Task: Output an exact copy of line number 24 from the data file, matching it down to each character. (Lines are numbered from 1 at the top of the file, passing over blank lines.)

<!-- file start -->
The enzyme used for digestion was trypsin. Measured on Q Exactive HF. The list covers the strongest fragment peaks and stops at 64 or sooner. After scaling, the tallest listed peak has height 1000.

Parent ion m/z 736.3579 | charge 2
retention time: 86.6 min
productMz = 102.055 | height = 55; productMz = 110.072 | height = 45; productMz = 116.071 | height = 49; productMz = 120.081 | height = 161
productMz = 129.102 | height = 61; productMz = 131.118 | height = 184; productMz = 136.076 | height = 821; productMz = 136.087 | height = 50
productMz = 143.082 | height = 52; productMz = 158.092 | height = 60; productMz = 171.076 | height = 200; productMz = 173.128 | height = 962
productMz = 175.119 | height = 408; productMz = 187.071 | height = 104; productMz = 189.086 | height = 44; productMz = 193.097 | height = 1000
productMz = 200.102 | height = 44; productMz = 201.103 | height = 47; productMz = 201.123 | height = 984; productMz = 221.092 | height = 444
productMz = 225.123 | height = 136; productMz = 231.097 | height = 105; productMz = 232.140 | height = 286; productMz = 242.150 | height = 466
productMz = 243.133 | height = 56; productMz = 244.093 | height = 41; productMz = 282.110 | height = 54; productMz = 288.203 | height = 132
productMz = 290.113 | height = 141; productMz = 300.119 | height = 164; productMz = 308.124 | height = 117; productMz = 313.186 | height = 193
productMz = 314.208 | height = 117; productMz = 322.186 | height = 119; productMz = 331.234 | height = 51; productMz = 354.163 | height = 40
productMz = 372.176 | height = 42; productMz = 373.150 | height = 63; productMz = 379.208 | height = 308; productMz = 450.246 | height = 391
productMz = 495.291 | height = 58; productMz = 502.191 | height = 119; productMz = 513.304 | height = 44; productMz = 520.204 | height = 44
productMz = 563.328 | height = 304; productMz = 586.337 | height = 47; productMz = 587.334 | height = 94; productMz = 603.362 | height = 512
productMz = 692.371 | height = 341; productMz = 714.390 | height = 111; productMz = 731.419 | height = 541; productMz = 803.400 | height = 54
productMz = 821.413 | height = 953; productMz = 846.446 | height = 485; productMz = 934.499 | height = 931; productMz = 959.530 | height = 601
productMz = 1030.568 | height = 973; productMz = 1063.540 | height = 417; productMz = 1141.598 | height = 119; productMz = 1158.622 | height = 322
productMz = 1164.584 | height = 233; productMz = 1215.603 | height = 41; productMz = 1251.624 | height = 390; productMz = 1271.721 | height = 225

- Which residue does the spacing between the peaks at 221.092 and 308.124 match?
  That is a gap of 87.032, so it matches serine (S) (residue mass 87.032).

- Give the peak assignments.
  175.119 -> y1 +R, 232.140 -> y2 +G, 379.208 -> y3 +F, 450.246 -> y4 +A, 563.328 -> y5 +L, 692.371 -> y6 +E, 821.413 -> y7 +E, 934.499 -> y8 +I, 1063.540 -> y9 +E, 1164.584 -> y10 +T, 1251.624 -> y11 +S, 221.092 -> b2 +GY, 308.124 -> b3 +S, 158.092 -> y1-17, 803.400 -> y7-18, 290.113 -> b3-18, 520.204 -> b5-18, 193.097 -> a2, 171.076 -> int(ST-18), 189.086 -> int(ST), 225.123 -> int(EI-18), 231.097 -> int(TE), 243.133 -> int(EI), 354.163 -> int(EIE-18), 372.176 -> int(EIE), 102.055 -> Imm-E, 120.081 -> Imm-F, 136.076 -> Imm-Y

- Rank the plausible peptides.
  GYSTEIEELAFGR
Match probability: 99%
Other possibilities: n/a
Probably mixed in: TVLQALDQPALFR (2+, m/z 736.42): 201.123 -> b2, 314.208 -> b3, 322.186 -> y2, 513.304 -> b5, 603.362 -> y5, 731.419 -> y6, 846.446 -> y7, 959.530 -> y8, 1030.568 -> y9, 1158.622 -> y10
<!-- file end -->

- Rank the plausible peptides.